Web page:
Here’s Why Mark Carney Staying at the Bank of England Matters
Questions about the independence of the Bank of England are unlikely to be silenced by Mark Carney’s announcement that he will stay at the British central bank for an extra year until June 2019.
With the government aiming to start tough negotiations early next year about its exit from the European Union, the BoE is widely expected to protect the economy by keeping its near-zero interest rates and its massive bond-buying program.
Carney, and possibly whoever succeeds him in 2019, are likely to face continued criticism that these policies penalize savers—one of the “bad side-effects” cited by Prime Minister Theresa May in a rare intervention on monetary policy last month.
“I do think that the longer those policies are in place, the more you’ll get people who are unhappier and actively lobbying and complaining,” said James McCann, an economist at Standard Life Investments.
“There will be more turbulence in the debate, and policymakers will have to remain on their guard and defend their independence.”
Any perception that the central bank’s freedom of action was under threat would be a sharp negative for investors. The BoE gained operational independence from the government in 1997 in one of Tony Blair’s first acts as prime minister, a decision widely seen as underpinning Britain’s economic success of the last 20 years.
Carney, a Canadian, took the helm of the BoE in 2013 and, for what he said were family reasons, originally planned to serve five years instead of the usual eight. On Monday he said he would stay one extra year.
The timing is significant: Carney will now be able to steer the economy during two years of divorce negotiations with the the EU, at a time when Britons are expected to see their living standards pinched by high inflation because of the post-Brexit vote slump in the value of the pound.
But by mid-2019, his new leaving date, the country will be less than a year from a general election, raising the temptation for politicians to show they sympathize with the financial frustrations of voters.
“While support for BoE independence has been close to unanimous among politicians since 1997, Brexit does appear to have punctured that near unanimity,” J.P. Morgan analysts Malcolm Barr and Allan Monks said in a note to clients on Tuesday.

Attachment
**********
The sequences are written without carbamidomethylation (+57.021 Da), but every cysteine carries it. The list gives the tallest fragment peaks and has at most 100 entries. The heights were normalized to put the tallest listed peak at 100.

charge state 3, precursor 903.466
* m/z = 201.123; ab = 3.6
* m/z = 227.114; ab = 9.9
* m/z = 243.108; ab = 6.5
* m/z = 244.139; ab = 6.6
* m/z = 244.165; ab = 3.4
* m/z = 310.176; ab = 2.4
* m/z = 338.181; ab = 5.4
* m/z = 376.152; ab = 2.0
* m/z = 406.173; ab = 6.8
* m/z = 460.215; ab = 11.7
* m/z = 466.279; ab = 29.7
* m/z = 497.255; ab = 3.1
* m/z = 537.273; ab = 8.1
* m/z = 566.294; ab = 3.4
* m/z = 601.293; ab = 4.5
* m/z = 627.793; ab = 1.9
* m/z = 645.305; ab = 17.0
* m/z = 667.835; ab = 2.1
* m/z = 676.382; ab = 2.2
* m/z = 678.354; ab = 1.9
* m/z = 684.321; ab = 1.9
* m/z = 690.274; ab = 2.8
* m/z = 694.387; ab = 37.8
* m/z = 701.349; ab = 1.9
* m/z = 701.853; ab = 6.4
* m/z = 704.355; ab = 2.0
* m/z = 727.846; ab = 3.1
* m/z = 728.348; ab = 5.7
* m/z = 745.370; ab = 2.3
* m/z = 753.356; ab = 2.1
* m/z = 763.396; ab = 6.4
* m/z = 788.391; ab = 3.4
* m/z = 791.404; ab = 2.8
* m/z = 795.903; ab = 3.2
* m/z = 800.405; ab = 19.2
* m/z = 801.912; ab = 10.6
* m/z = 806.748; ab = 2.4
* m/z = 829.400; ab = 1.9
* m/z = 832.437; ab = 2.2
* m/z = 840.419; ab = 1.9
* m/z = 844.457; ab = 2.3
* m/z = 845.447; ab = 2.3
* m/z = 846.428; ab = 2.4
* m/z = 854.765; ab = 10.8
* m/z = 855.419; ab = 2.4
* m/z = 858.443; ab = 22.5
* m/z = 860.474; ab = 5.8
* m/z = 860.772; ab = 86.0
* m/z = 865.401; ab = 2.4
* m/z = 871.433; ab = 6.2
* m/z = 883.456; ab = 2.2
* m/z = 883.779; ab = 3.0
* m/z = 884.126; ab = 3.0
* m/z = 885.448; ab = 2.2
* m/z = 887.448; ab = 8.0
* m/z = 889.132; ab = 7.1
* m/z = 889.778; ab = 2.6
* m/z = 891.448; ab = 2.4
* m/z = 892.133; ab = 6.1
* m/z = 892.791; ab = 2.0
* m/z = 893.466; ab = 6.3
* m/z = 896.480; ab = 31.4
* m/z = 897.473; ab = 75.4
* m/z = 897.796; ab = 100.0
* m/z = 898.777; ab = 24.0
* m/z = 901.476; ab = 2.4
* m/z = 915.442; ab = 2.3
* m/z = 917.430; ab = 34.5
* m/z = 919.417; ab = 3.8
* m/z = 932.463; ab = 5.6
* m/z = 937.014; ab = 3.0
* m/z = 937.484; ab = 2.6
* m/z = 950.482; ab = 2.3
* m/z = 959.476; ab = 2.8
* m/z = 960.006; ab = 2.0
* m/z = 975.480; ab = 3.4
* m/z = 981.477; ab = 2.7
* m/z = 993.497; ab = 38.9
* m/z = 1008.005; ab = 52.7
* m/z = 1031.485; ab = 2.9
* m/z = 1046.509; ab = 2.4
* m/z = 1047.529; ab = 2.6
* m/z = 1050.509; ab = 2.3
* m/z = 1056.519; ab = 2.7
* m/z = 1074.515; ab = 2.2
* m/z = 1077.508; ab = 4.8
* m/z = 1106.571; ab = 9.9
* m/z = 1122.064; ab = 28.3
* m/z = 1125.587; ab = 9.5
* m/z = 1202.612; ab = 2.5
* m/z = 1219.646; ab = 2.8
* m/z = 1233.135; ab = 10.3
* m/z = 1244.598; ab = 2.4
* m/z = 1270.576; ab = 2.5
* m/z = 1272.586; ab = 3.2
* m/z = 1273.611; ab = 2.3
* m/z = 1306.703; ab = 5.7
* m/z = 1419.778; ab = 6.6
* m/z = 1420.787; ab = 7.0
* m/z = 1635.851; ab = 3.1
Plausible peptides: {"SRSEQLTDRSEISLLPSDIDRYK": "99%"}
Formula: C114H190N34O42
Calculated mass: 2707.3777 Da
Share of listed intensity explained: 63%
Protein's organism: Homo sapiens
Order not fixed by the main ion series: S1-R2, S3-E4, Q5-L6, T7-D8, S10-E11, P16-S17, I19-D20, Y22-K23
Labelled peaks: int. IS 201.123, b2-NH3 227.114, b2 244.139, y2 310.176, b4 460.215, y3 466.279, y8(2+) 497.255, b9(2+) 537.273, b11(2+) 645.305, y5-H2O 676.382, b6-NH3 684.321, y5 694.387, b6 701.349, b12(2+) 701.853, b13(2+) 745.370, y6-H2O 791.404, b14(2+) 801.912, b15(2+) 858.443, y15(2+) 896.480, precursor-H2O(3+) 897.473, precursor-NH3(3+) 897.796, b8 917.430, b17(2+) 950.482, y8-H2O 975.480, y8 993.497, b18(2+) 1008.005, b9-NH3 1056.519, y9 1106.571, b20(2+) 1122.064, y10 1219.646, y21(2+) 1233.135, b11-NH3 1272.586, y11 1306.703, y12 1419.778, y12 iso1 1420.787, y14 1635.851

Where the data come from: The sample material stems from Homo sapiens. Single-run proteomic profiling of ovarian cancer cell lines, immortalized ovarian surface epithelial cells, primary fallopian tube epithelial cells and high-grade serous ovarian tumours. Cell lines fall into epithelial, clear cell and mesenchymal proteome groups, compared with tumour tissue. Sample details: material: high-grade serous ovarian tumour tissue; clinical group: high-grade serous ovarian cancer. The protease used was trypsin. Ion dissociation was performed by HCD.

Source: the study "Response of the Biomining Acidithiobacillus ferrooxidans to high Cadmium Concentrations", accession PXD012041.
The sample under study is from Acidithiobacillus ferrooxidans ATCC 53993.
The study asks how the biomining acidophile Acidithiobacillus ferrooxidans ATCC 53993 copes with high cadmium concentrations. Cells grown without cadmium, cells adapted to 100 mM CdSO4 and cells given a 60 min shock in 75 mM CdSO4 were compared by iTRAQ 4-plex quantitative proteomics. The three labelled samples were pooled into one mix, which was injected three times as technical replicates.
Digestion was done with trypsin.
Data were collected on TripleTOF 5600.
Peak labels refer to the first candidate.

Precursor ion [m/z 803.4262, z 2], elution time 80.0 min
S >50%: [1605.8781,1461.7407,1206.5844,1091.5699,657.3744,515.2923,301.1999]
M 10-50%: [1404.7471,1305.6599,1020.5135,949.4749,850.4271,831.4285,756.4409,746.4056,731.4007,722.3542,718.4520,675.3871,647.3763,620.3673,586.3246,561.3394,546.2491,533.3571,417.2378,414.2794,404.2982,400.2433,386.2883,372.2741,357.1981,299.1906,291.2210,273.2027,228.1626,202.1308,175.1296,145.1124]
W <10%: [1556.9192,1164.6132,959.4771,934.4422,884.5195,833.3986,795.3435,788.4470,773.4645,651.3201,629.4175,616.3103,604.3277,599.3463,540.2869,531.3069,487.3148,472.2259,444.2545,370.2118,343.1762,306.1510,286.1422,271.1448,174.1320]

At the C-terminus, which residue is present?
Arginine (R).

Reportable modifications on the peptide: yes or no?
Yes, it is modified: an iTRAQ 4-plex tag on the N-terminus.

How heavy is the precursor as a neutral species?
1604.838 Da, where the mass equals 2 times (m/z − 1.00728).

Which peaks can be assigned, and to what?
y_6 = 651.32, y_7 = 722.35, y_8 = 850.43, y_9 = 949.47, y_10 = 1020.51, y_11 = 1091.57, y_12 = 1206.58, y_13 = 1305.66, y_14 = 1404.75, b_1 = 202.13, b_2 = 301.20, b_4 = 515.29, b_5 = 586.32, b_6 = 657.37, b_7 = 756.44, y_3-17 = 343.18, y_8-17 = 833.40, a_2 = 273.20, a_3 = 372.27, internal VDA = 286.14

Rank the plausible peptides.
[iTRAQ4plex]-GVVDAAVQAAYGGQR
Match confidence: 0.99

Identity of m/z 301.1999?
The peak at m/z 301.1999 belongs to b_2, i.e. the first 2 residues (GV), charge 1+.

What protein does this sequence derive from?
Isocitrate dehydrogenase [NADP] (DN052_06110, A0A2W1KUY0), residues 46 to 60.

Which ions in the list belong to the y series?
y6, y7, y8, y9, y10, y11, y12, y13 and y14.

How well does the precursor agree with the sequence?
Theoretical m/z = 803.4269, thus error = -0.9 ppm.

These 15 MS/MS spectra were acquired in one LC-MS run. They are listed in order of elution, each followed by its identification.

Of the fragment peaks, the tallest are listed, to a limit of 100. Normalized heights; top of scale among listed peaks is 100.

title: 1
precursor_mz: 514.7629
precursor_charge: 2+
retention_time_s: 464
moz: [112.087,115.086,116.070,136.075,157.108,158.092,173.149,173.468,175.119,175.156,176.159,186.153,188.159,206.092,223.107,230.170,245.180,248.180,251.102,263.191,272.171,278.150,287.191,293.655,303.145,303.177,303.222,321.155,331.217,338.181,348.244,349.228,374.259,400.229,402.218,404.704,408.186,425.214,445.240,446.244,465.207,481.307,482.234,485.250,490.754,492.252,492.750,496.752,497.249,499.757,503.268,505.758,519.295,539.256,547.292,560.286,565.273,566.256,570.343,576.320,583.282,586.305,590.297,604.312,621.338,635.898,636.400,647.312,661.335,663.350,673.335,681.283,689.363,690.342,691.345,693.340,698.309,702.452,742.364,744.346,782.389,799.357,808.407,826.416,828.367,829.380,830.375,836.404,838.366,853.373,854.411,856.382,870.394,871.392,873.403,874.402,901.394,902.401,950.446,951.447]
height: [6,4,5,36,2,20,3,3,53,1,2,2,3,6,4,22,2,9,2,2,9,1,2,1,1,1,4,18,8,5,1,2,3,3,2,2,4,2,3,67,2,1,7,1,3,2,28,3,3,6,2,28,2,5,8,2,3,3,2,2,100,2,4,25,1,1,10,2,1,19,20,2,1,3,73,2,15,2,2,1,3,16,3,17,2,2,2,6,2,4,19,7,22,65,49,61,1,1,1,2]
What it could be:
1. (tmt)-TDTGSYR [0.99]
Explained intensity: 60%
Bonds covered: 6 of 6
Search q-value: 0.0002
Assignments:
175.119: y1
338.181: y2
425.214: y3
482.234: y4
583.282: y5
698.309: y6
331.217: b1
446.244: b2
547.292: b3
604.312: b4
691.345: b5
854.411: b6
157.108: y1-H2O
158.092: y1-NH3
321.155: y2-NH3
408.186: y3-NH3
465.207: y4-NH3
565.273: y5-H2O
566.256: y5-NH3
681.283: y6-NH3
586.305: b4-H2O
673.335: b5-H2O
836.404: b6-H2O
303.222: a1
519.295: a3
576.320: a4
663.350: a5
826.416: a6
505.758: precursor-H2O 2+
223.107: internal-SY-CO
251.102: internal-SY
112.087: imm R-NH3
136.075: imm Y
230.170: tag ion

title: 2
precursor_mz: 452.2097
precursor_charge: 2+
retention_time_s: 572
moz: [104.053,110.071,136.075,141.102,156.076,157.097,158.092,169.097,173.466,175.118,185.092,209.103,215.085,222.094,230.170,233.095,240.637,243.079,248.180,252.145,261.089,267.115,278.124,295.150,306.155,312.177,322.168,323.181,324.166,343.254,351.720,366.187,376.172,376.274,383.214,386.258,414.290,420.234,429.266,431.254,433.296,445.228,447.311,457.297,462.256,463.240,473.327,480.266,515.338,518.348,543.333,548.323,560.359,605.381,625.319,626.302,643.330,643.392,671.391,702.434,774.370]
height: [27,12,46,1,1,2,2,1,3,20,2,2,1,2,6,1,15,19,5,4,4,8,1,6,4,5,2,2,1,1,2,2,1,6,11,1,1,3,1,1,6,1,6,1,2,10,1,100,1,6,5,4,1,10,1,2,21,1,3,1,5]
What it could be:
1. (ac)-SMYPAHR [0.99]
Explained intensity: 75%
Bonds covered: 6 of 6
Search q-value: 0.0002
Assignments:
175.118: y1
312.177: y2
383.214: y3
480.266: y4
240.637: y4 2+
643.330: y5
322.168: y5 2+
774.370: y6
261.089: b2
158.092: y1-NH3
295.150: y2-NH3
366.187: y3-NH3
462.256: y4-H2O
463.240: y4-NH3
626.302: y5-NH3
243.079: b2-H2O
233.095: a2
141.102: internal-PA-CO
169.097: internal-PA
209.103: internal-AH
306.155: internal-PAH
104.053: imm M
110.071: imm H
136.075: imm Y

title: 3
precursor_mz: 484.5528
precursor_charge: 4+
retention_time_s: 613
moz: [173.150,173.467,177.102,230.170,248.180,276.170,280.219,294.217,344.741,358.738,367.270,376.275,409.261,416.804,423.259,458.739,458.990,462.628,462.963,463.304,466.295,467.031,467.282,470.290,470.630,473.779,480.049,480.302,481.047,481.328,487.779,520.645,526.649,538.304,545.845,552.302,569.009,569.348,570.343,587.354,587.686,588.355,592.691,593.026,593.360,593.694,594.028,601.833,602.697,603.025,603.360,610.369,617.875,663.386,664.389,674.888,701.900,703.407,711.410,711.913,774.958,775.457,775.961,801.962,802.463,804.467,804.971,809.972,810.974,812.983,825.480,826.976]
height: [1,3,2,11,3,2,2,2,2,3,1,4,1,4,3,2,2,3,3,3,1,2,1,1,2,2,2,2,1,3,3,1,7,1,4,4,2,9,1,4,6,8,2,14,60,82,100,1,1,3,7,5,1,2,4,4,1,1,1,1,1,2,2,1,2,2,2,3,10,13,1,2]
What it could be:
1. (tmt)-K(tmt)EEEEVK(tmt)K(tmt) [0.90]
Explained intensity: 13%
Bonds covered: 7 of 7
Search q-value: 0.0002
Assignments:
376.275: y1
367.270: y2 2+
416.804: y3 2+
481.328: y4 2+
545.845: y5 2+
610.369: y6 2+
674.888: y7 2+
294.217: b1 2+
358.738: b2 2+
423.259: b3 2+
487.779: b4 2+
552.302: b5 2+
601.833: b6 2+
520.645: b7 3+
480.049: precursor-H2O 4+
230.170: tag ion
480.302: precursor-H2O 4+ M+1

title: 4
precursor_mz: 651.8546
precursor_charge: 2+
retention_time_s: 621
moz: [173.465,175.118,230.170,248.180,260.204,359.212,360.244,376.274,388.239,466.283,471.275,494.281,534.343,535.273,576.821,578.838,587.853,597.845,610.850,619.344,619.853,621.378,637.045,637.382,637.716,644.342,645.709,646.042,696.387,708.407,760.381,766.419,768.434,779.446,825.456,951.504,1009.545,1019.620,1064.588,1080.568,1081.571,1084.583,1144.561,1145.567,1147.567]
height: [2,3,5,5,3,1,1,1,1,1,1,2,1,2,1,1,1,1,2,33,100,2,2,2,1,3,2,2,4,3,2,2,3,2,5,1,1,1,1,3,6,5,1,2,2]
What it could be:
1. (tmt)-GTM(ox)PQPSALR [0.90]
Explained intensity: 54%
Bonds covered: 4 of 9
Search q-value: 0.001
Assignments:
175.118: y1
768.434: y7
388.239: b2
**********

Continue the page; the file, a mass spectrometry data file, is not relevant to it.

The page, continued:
“However, any view that monetary policy should have different objectives or be brought back under the direct control of politicians remains confined to relatively few.”
It’s not just in Britain that central banks have come under pressure.
U.S. Republican presidential candidate Donald Trump has accused the Federal Reserve of keeping interest rates low because of political pressure from the Obama administration. And German Chancellor Angel Merkel has said it is legitimate for people to question the European Central Bank’s record low interest rates.
Carney has had to withstand persistent criticism from eurosceptic lawmakers over his pre-referendum warnings of an economic hit from Brexit.
But more serious questions about the freedom of the BoE to do its job without pressure from Westminster came to the fore during a bruising few weeks for the central bank and the government last month.
In a keynote speech to her party in early October, May said that while super-low interest rates and quantitative easing had provided necessary emergency medicine after the financial crash, there had been an unfortunate downside.
“People with assets have got richer, people without them have suffered; people with mortgages have found their debts cheaper, people with savings have found themselves poorer,” she said. “A change has got to come and we are going to deliver it.”
Carney pushed back, saying he would not “take instruction” from politicians about how the BoE should do its job.
May has since tried to show she is sensitive to suggestions that she encroached on the independence of the BoE. On Monday, she backed Carney as the best man to lead the bank.
But the broader attacks on the BoE might be hard to silence after her initial criticisms.
Jacob Rees-Mogg, a eurosceptic member of parliament who has been a persistent critic of Carney, said the next BoE governor should be prepared to rethink the entire premise for keeping rates so low.
“You need an examination of whether the negative effects of low interest rates now outweigh the beneficial effects,” he said. “I think that a fresh face would have a very good opportunity of re-examining that because such a person wouldn’t have given hostages to fortune in the past.”
With the pressures unlikely to go away, the government might want to clarify how the BoE’s independence works, said JP Morgan’s Barr.
Under the existing system, the finance ministry sets the BoE a target for inflation – currently 2 percent – and the central bank has the freedom to decide how to meet it.
“Arrangements to establish the dividing line between politics and monetary decisions are never perfect and have clearly come under particular strain,” Barr and Monks said in their note to clients.
“We wonder whether some form of general statement of principles, agreed by both the Treasury and the BoE, would be useful.”